The habitat preferences of the butterfly fauna were studied in the Bumbuna Forest Reserve in northern Sierra Leone. The intact forest reserve and a secondary forest regrowth, disturbed as a result of slash-and-burn agriculture, were compared to savanna habitats. Of the 290 specimens collected, 195 butterfly species were included, of which significant proportion were Nymphalidae. Of the 147 forest species, 111 (75.5%) showed preferences for the forest habitats, while 70 (47.6%) and 34 (23.1%) preferred disturbed and savannah habitats, respectively. Numerically, a comparable proportion of savannah species were recorded in the 18 disturbed (73.9%) and 16 savannah habitats (63.2%). Accumulated species richness and diversity indices were lower in the disturbed habitats compared to the forest reserve, but lowest in the savanna habitats. However, a large proportion of forest species, especially those with either a more restricted geographic range or species for which no information on geographic distribution was available, were exclusively captured in the forest patches. The survey indicated the presence of a rich butterfly fauna, which should be systematically collected for further research and study in order to build a good taxonomic database for Sierra Leone. PMID:20302525

  13. Causes and timing of future biosphere extinction

    OpenAIRE

    s Franck; Bounama, C.; Von Bloh, W.

    2005-01-01

    We present a minimal model for the global carbon cycle of the Earth containing the reservoirs mantle, ocean floor, continental crust, biosphere, and the kerogen, as well as the aggregated reservoir ocean and atmosphere. The model is specified by introducing three different types of biosphere: procaryotes, eucaryotes, and complex multicellular life. We find that from the Archaean to the future a procaryotic biosphere always exists. 2 Gyr ago eucaryotic life first appears. The emergence of comp...

  14. Causes and timing of future biosphere extinctions

    OpenAIRE

    s Franck; Bounama, C.; Bloh, W.

    2006-01-01

    We present a minimal model for the global carbon cycle of the Earth containing the reservoirs mantle, ocean floor, continental crust, biosphere, and the kerogen, as well as the combined ocean and atmosphere reservoir. The model is specified by introducing three different types of biosphere: procaryotes, eucaryotes, and complex multicellular life. During the entire existence of the biosphere procaryotes are always present. 2 Gyr ago eucaryotic life first appears. The emergence of complex multi...

  15. The Butterfly Effect for Physics Laboratories

    Science.gov (United States)

    Claycomb, James R.; Valentine, John H.

    2015-01-01

    A low-cost chaos dynamics lab is developed for quantitative demonstration of the butterfly effect using a magnetic pendulum. Chaotic motion is explored by recording magnetic time series. Students analyze the data in Excel® to investigate the butterfly effect as well as the reconstruction of the strange attractor using time delay plots. The lab…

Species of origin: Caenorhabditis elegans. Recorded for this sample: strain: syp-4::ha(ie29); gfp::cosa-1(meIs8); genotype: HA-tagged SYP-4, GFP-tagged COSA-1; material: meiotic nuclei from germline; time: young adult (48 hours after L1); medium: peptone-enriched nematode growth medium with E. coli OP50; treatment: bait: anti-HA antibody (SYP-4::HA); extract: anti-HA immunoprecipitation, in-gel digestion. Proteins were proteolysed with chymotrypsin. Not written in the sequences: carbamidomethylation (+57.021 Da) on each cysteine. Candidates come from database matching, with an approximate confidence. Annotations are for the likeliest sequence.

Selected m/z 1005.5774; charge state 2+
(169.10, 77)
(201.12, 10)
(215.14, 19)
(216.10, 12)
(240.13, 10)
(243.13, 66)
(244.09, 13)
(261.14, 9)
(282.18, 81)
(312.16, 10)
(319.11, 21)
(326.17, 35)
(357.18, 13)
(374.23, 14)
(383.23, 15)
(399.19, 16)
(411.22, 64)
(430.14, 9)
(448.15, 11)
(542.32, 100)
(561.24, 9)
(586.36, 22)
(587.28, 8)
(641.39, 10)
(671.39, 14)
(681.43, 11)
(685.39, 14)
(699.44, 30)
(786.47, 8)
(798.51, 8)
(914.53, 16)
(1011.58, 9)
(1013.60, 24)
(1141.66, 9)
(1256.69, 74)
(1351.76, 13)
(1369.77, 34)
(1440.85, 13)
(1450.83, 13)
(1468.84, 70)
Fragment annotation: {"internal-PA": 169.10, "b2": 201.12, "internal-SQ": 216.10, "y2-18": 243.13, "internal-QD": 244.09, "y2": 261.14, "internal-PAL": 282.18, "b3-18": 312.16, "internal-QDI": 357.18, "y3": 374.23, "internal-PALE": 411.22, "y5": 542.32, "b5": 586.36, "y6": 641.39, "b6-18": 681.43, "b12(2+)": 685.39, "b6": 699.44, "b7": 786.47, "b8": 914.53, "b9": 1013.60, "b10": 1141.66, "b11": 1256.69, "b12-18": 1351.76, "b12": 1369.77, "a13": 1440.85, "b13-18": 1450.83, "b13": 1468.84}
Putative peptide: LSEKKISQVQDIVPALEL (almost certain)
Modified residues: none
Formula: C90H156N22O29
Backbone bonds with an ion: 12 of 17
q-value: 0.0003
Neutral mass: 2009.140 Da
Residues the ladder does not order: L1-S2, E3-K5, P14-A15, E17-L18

16. Ecology and evolution of mountain butterflies

    OpenAIRE

    KLEČKOVÁ, Irena

    2014-01-01

    The thesis deals with speciation processes, thermal ecology and habitat use in Holarctic mountain and arctic butterflies. It demonstrates a crucial role of environmental heterogeneity for speciation, survival of butterfly lineages, coexistence of closely related species and, finally, for resource use of sexes with different habitats demands at the level of individual species.

  17. Butterfly valves: greater use in power plants

    International Nuclear Information System (INIS)

    Improvements in butterfly valves, particularly in the areas of automatic control and leak tightness are described. The use of butterfly valves in nuclear power plants is discussed. These uses include service in component cooling, containment cooling, and containment isolation. The outlook for further improvements and greater uses is examined. (U.S.)

  18. DISRUPTIVE EVENT BIOSPHERE DOSE CONVERSION FACTOR ANALYSIS

    International Nuclear Information System (INIS)

    This analysis report is one of the technical reports containing documentation of the Environmental Radiation Model for Yucca Mountain, Nevada (ERMYN), a biosphere model supporting the total system performance assessment (TSPA) for the license application (LA) for the Yucca Mountain repository. This analysis report describes the development of biosphere dose conversion factors (BDCFs) for the volcanic ash exposure scenario, and the development of dose factors for calculating inhalation dose during volcanic eruption. A graphical representation of the documentation hierarchy for the ERMYN is presented in Figure 1-1. This figure shows the interrelationships among the products (i.e., analysis and model reports) developed for biosphere modeling and provides an understanding of how this analysis report contributes to biosphere modeling. This report is one of two reports that develop biosphere BDCFs, which are input parameters for the TSPA model. The Biosphere Model Report (BSC 2004 [DIRS 169460]) describes in detail the ERMYN conceptual model and mathematical model. The input parameter reports, shown to the right of the Biosphere Model Report in Figure 1-1, contain detailed descriptions of the model input parameters, their development and the relationship between the parameters and specific features, events and processes (FEPs). This report describes biosphere model calculations and their output, the BDCFs, for the volcanic ash exposure scenario. This analysis receives direct input from the outputs of the ''Biosphere Model Report'' (BSC 2004 [DIRS 169460]) and from the five analyses that develop parameter values for the biosphere model (BSC 2005 [DIRS 172827]; BSC 2004 [DIRS 169672]; BSC 2004 [DIRS 169673]; BSC 2004 [DIRS 169458]; and BSC 2004 [DIRS 169459]). The results of this report are further analyzed in the ''Biosphere Dose Conversion Factor Importance and Sensitivity Analysis'' (Figure 1-1). The objective of this analysis was to develop the BDCFs for the volcanic